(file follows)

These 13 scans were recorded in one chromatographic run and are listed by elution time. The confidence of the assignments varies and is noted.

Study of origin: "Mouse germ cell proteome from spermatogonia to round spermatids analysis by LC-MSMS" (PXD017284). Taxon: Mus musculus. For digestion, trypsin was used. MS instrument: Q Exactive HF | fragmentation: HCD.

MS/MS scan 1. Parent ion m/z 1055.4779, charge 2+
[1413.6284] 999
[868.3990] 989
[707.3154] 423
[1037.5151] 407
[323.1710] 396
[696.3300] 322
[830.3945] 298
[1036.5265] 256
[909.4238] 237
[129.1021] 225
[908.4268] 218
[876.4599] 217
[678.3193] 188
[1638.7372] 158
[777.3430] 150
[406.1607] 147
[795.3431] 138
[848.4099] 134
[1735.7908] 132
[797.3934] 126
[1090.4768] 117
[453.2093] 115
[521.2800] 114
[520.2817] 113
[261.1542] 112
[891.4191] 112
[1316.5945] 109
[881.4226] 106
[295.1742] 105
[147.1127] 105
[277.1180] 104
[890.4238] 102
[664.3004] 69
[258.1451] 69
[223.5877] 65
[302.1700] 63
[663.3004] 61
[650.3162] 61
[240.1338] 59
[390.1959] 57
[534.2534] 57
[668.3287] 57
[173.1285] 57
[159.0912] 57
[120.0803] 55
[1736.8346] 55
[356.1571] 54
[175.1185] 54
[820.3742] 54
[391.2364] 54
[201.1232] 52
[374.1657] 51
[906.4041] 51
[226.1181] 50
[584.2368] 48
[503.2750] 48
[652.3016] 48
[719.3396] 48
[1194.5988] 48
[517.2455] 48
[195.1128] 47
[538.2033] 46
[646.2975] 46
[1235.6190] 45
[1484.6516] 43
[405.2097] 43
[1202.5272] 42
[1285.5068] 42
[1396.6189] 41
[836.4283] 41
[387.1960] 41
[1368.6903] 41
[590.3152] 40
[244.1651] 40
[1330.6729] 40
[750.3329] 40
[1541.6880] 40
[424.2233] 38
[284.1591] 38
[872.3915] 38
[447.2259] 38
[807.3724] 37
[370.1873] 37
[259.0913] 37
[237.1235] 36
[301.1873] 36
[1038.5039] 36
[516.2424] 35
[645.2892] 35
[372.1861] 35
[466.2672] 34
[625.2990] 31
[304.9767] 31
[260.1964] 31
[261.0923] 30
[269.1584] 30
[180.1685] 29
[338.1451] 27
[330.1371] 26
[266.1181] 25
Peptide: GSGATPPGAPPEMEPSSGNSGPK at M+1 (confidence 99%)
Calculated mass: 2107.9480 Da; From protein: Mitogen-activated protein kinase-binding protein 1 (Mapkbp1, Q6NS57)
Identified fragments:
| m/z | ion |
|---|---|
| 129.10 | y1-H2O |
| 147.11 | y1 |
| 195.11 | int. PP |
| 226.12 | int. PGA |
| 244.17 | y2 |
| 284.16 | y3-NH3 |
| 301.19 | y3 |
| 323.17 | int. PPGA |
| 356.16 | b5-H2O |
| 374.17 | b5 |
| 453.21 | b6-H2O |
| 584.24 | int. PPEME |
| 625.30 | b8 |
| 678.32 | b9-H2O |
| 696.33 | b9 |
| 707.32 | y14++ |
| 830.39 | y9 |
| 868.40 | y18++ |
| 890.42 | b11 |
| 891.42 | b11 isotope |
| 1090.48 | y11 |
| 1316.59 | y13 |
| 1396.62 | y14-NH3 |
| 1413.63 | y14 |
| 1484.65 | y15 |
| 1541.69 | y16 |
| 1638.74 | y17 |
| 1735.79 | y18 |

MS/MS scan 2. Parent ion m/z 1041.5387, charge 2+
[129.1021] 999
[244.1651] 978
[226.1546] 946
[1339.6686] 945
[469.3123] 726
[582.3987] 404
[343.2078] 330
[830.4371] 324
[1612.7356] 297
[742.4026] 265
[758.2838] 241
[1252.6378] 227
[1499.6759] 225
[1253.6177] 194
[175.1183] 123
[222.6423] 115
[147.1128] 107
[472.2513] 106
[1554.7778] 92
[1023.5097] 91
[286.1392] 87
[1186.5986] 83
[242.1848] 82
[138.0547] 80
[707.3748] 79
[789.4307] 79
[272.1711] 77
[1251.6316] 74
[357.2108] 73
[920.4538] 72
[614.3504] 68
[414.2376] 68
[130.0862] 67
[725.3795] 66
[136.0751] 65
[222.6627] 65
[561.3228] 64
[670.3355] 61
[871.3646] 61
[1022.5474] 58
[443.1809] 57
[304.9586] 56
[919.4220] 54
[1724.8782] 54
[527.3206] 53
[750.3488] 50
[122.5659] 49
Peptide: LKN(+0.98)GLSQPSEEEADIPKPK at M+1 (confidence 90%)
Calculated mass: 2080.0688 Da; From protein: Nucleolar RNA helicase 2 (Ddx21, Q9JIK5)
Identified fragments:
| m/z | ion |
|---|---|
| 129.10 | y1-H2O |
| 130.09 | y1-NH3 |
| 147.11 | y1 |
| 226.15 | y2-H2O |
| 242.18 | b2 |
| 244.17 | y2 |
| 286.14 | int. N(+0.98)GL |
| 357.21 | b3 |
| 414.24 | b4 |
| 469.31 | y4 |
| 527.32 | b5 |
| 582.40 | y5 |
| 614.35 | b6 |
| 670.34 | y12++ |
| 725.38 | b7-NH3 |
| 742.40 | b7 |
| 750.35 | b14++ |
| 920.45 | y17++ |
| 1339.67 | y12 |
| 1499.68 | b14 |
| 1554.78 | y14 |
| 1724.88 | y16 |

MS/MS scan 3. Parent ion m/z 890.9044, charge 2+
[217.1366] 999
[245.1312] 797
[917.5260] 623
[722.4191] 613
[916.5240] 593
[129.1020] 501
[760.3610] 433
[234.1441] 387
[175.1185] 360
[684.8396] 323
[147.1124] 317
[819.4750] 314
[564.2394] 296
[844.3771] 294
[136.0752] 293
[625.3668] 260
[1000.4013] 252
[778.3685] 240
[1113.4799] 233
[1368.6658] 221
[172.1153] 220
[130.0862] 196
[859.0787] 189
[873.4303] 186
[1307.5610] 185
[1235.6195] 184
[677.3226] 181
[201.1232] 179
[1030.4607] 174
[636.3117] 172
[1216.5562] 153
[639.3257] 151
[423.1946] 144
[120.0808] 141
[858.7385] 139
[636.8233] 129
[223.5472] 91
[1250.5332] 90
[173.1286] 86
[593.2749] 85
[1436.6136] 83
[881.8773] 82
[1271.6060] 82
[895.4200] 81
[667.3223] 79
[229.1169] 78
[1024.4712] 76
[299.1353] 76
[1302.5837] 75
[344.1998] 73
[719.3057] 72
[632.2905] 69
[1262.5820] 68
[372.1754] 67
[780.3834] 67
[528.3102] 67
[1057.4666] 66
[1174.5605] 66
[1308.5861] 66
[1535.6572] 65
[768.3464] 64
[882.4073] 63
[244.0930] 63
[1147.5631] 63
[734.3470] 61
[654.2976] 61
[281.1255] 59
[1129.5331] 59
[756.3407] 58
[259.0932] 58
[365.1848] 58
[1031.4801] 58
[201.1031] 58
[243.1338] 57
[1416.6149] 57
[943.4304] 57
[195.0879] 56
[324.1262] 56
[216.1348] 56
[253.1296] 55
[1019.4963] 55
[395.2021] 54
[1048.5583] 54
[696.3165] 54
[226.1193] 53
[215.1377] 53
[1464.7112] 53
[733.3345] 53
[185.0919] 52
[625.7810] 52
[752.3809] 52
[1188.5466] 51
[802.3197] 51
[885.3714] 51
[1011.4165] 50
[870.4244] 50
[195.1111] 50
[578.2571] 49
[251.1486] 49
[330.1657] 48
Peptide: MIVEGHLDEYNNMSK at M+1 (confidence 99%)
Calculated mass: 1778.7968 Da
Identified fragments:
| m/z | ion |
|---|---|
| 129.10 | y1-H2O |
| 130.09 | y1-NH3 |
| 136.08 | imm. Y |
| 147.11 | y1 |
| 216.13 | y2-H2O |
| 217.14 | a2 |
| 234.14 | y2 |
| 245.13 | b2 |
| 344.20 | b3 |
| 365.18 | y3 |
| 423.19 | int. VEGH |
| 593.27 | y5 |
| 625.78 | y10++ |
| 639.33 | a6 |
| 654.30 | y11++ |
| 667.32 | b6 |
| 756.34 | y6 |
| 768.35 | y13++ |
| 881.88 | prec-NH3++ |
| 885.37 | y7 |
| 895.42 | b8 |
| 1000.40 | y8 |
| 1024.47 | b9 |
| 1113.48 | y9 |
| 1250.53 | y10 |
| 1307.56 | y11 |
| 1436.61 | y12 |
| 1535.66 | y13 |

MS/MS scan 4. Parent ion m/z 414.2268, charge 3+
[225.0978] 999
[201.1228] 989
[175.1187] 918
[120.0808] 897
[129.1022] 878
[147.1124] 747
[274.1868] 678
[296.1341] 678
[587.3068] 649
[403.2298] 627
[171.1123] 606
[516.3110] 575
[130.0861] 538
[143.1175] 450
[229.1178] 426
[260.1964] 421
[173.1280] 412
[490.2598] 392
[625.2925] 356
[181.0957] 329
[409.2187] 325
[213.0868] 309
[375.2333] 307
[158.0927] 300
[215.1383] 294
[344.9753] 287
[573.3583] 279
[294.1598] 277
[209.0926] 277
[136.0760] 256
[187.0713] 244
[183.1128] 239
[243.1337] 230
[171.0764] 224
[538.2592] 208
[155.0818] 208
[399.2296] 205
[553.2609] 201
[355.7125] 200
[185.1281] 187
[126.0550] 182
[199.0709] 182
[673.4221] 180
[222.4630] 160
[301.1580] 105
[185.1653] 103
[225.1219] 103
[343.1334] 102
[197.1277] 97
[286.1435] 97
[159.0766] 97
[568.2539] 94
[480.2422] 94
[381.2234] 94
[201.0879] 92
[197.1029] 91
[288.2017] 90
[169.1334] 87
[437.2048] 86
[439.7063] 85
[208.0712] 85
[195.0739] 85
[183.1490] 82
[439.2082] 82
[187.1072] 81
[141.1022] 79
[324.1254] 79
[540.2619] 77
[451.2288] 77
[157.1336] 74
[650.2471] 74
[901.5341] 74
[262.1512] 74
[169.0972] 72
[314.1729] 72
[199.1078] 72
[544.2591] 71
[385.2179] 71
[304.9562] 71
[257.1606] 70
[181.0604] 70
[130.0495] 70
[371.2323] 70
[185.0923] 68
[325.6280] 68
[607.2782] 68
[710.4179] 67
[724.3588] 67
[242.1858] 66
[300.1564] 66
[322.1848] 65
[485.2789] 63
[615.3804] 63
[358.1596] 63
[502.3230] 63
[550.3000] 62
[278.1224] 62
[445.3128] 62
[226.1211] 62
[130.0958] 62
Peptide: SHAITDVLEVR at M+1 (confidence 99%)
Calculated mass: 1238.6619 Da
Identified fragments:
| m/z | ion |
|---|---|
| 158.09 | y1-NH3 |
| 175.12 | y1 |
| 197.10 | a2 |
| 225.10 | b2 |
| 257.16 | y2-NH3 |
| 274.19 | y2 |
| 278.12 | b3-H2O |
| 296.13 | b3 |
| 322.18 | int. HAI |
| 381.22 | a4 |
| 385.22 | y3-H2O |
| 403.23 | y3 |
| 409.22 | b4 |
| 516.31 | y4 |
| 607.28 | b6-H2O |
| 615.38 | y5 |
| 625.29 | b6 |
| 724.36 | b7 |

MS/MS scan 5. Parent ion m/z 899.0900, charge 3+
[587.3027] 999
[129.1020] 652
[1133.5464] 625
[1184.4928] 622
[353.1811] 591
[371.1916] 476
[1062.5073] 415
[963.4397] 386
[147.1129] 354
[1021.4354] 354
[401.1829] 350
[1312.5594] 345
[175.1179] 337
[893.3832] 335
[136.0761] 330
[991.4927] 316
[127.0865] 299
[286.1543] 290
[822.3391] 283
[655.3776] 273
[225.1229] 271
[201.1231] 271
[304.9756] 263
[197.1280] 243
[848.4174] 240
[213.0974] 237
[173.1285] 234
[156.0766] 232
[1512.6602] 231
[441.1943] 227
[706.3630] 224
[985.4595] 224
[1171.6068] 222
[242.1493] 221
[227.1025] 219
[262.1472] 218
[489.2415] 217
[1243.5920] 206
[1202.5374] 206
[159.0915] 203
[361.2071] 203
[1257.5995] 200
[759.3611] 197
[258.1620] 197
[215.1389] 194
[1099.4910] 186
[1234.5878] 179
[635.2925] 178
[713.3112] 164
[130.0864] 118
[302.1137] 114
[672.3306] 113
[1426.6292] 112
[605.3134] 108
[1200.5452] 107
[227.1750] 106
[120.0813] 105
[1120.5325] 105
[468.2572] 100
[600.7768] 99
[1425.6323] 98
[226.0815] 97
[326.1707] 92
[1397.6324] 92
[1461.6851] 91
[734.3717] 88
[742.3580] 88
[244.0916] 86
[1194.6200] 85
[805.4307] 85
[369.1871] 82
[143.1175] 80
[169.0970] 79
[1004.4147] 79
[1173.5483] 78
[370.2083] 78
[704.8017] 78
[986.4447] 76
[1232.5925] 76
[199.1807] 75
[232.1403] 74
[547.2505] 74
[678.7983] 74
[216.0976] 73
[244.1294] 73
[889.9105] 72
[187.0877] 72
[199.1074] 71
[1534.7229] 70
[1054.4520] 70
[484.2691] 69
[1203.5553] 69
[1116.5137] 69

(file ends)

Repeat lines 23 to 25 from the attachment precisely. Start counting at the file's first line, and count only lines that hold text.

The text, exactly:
[797.3934] 126
[1090.4768] 117
[453.2093] 115